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© 2006 Prentice Hall, Inc.S7 – 21 Profit corridor Loss corridor Break-Even Analysis Total revenue line Total cost line Variable cost Fixed cost Break-even point Total cost = Total revenue – – – – – – – – – – – |||||||||||| Cost in dollars Volume (units per period) Figure S7.5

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© 2006 Prentice Hall, Inc.S7 – 22 Break-Even Analysis BEP x =Break-even point in units BEP $ =Break-even point in dollars P=Price per unit (after all discounts) x=Number of units produced TR=Total revenue = Px F=Fixed costs V=Variable costs TC=Total costs = F + Vx TR = TC or Px = F + Vx Break-even point occurs when BEP x = F P - V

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© 2006 Prentice Hall, Inc.S7 – 23 Break-Even Analysis BEP x =Break-even point in units BEP $ =Break-even point in dollars P=Price per unit (after all discounts) x=Number of units produced TR=Total revenue = Px F=Fixed costs V=Variable costs TC=Total costs = F + Vx BEP $ = BEP x P = P ==F (P - V)/P F P - V F 1 - V/P Profit= TR - TC = Px - (F + Vx) = Px - F - Vx = (P - V)x - F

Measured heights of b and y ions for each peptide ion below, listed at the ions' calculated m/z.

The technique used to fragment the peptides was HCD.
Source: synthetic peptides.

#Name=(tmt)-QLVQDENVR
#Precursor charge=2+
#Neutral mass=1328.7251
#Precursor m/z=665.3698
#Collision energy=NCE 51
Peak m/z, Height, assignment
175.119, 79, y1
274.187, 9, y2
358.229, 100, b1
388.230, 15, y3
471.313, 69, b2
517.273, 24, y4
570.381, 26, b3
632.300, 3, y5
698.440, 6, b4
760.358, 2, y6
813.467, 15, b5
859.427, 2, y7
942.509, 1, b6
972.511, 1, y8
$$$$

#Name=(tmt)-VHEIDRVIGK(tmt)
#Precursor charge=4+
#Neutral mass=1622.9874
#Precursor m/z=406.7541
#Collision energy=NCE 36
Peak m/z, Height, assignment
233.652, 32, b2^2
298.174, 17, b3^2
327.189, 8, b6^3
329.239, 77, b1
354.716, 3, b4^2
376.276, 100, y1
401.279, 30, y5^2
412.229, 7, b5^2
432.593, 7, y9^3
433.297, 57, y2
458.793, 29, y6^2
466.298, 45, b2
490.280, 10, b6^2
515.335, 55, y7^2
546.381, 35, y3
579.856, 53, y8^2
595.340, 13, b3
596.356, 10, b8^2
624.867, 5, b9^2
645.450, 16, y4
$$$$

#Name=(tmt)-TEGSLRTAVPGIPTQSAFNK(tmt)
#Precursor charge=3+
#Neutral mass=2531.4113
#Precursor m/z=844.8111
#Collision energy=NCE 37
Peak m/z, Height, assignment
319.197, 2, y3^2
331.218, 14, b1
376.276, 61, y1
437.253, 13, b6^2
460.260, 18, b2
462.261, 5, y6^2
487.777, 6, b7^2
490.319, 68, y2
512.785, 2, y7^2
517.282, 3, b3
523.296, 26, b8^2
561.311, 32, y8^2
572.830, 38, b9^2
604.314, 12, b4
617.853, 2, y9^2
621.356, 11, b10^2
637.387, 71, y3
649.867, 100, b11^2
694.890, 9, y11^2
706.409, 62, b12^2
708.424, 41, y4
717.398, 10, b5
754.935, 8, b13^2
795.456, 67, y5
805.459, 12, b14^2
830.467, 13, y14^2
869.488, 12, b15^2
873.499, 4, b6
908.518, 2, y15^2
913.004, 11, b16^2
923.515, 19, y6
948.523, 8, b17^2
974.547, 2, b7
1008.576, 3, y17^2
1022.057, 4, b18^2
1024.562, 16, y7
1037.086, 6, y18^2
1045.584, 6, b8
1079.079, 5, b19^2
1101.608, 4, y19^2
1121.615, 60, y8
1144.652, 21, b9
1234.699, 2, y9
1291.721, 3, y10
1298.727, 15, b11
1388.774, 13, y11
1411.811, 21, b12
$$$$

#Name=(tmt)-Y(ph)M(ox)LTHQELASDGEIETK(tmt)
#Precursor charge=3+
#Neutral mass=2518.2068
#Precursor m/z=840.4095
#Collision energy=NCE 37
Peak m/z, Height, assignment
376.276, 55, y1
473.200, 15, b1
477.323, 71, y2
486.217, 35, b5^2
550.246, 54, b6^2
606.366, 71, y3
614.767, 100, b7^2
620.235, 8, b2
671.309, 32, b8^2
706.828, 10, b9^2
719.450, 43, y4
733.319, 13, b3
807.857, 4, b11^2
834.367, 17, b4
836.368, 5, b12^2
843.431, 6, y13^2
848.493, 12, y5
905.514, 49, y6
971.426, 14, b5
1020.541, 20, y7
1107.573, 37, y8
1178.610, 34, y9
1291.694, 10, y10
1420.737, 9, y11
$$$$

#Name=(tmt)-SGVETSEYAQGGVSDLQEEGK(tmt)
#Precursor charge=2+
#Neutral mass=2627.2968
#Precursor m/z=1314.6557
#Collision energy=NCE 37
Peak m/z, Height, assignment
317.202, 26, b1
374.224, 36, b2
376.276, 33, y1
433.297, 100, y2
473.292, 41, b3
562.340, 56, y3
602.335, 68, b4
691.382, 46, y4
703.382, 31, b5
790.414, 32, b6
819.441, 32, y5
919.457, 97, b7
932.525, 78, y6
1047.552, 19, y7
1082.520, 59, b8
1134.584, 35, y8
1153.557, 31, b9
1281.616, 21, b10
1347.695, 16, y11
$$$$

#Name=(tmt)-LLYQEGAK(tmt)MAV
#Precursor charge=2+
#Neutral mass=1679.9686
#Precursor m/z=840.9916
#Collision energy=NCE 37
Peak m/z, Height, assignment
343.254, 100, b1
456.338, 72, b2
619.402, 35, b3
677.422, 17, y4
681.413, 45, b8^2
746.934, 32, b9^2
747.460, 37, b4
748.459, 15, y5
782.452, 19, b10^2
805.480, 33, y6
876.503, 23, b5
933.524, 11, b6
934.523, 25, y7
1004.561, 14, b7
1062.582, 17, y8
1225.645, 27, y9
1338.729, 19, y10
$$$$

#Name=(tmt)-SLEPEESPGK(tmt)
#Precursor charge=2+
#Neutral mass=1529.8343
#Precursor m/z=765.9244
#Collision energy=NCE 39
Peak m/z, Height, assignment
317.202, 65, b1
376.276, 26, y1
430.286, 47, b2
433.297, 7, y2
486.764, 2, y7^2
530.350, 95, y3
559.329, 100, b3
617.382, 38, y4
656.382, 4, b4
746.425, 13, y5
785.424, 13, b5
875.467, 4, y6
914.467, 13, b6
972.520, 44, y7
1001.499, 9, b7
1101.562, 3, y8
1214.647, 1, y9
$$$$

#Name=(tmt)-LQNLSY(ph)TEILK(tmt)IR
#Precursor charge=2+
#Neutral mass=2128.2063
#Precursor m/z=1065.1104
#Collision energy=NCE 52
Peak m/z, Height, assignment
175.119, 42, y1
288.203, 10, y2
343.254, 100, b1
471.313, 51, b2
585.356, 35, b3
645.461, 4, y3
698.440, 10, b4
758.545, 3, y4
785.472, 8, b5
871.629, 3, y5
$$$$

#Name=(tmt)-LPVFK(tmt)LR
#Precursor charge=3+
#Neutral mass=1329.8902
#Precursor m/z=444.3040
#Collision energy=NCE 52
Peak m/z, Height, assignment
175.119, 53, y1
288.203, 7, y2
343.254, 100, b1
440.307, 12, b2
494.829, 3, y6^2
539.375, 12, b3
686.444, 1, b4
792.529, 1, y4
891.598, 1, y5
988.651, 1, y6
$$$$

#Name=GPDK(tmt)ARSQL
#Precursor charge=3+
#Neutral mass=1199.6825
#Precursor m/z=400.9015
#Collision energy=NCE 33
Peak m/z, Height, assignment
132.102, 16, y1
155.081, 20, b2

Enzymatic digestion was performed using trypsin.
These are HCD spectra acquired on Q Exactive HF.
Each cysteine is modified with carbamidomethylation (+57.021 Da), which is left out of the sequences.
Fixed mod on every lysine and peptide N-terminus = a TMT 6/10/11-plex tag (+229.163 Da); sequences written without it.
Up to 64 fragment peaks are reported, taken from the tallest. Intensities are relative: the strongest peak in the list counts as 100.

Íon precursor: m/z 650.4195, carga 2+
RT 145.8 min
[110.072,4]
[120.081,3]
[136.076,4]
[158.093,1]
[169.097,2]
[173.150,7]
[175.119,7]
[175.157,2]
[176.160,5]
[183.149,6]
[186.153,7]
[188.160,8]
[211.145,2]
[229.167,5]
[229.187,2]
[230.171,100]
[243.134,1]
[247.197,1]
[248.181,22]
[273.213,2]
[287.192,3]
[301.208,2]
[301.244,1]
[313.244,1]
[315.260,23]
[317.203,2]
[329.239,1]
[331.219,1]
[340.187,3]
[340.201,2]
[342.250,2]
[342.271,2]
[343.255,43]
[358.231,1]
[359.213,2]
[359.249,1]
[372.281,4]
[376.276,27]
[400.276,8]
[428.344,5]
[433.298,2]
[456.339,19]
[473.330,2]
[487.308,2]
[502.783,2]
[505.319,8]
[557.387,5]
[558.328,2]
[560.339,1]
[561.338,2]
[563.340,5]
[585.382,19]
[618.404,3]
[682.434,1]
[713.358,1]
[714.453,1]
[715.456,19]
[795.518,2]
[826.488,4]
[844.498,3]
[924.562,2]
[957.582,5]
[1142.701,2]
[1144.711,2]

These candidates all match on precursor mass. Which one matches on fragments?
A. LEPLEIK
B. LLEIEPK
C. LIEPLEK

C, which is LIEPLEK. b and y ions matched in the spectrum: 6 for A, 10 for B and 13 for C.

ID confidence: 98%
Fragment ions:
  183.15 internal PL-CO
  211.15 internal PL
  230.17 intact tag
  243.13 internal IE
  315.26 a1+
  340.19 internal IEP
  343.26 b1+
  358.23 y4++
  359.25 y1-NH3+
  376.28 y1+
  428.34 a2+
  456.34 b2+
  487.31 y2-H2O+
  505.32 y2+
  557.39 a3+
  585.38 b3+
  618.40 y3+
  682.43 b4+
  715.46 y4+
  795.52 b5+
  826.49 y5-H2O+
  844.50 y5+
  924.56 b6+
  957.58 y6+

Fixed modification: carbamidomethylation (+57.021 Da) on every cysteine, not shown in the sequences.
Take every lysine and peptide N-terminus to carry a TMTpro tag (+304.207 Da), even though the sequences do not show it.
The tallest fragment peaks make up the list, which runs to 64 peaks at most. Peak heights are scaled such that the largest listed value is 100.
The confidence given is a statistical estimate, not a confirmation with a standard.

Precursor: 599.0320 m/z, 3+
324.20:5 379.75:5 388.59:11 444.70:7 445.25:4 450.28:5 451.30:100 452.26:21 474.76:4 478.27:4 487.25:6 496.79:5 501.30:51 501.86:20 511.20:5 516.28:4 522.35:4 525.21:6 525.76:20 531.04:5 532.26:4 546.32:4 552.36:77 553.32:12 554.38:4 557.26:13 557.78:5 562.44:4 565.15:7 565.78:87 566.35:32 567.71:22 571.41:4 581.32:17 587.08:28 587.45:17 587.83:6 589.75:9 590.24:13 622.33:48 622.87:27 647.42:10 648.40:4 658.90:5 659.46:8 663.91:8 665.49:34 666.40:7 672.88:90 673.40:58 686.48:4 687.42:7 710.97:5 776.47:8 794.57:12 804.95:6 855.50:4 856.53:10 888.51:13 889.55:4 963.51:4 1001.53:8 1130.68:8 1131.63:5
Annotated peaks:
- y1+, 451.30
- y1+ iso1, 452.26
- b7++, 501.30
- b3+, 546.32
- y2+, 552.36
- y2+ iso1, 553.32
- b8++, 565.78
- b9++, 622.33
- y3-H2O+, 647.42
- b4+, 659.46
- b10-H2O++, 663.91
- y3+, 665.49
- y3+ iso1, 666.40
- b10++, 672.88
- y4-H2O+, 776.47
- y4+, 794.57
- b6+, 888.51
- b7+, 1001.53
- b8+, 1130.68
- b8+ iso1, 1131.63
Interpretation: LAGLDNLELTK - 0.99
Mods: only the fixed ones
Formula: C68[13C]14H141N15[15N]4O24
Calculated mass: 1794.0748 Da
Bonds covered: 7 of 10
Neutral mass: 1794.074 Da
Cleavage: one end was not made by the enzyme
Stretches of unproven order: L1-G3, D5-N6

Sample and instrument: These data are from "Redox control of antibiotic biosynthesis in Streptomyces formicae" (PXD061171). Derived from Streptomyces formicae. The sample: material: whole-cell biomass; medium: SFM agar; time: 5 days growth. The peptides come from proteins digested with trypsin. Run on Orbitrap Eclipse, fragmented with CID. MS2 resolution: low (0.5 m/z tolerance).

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© 2006 Prentice Hall, Inc.S7 – 24 Break-Even Example Fixed costs = $10,000 Material = $.75/unit Direct labor = $1.50/unit Selling price = $4.00 per unit BEP $ = = F 1 - (V/P) $10, [( )/(4.00)]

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© 2006 Prentice Hall, Inc.S7 – 25 Break-Even Example Fixed costs = $10,000 Material = $.75/unit Direct labor = $1.50/unit Selling price = $4.00 per unit BEP $ = = F 1 - (V/P) $10, [( )/(4.00)] = = $22, $10, BEP x = = = 5,714 F P - V $10, ( )